In language and personnel, the message is clear. America will tread more lightly in the world in the coming four years.

The day after Obama’s inauguration, Israel is expected to reelect its own Prime Minister Benjamin Netanyahu, who has said the threat from Iran will define his legacy and the future of his country. Israel will be watching, together with other Middle Eastern powers, as America restructures its presence in the region. And Israelis will be asking a question that Obama’s domestic rhetoric has only made more murky: Will the US come through on its promises of uncompromising opposition — employing “whatever it takes” — to head off an Iranian nuclear weapon?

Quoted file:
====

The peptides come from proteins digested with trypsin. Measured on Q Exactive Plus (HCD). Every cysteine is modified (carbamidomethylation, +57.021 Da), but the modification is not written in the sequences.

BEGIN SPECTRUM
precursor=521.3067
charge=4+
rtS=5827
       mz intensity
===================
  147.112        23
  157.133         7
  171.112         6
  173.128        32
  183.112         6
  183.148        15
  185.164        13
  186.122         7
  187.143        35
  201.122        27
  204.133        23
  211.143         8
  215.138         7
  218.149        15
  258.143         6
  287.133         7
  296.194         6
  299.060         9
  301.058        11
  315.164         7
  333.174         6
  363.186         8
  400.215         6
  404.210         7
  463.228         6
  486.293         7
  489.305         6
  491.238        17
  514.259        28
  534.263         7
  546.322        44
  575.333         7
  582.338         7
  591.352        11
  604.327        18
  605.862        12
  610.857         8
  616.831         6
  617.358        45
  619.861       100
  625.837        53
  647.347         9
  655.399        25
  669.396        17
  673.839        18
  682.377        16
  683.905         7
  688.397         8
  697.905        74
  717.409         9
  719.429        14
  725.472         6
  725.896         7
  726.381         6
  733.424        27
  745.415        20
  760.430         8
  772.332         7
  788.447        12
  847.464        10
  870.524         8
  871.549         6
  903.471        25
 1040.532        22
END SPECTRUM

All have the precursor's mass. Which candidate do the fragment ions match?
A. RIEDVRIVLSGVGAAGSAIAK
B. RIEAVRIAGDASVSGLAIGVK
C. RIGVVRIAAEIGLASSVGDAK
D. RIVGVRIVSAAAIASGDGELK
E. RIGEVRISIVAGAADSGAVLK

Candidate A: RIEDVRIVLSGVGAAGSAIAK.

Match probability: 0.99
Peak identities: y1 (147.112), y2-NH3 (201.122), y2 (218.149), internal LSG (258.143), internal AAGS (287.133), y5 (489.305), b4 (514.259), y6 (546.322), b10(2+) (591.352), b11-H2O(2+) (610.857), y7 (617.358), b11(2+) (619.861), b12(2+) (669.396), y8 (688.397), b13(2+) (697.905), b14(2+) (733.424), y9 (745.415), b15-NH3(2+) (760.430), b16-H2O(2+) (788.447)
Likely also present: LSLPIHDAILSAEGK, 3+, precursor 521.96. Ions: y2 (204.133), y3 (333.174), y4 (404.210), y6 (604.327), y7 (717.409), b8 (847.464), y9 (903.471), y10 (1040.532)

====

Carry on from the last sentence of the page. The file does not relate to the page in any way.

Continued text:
Obama’s first foe: Apathy

Domestically, Obama’s combativeness is not a sign of strength, but of the need to mobilize an increasingly frustrated and apathetic electorate behind his agenda.

Obama’s November victory makes him the first Democrat to win two elections with more than 50 percent of the vote since Franklin Delano Roosevelt in the 1930s, and a Washington Post/ABC News poll suggests a relatively high 55% of Americans approve of his job performance. But the president’s likability has not reversed a steady rise in frustration among Americans at the gridlock in Washington.